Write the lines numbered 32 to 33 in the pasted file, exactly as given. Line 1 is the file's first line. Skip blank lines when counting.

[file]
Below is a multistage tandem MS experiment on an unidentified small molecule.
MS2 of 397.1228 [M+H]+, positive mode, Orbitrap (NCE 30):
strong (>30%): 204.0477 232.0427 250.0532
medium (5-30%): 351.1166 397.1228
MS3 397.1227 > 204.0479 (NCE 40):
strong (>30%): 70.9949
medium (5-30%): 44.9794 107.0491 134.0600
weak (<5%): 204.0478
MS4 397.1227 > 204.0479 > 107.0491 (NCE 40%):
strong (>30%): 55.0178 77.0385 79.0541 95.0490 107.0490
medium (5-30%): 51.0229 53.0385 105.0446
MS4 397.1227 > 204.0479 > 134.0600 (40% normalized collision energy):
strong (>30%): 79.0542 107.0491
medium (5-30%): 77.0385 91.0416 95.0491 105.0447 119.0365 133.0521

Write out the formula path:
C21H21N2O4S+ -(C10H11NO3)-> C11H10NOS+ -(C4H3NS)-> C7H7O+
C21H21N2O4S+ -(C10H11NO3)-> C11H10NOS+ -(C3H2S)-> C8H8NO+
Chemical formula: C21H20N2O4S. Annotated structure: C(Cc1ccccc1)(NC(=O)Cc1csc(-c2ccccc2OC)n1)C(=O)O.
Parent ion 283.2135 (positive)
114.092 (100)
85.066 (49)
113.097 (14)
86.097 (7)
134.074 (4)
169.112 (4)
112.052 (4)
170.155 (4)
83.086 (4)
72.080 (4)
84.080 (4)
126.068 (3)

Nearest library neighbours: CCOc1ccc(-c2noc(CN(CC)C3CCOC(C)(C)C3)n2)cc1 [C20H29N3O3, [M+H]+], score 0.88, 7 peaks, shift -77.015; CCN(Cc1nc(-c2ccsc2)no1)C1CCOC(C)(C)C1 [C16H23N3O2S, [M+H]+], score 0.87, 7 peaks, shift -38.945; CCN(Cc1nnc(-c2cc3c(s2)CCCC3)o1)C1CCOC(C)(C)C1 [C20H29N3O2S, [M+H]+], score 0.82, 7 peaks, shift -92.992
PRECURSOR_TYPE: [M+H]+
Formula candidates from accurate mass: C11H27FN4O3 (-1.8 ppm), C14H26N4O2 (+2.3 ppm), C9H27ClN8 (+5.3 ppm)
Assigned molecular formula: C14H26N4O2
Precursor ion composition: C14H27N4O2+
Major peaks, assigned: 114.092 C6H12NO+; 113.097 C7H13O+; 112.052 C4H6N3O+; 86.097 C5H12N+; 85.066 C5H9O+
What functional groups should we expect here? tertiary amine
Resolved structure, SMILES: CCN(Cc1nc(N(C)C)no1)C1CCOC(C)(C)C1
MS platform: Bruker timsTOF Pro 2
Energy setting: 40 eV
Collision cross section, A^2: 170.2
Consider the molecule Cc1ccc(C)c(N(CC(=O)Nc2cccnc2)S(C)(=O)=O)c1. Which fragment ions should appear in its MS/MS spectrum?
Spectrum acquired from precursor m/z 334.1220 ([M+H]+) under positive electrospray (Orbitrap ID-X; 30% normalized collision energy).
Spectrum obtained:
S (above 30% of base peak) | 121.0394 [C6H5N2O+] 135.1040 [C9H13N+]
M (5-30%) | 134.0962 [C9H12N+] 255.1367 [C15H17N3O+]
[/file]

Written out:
Nearest library neighbours: CCOc1ccc(-c2noc(CN(CC)C3CCOC(C)(C)C3)n2)cc1 [C20H29N3O3, [M+H]+], score 0.88, 7 peaks, shift -77.015; CCN(Cc1nc(-c2ccsc2)no1)C1CCOC(C)(C)C1 [C16H23N3O2S, [M+H]+], score 0.87, 7 peaks, shift -38.945; CCN(Cc1nnc(-c2cc3c(s2)CCCC3)o1)C1CCOC(C)(C)C1 [C20H29N3O2S, [M+H]+], score 0.82, 7 peaks, shift -92.992
PRECURSOR_TYPE: [M+H]+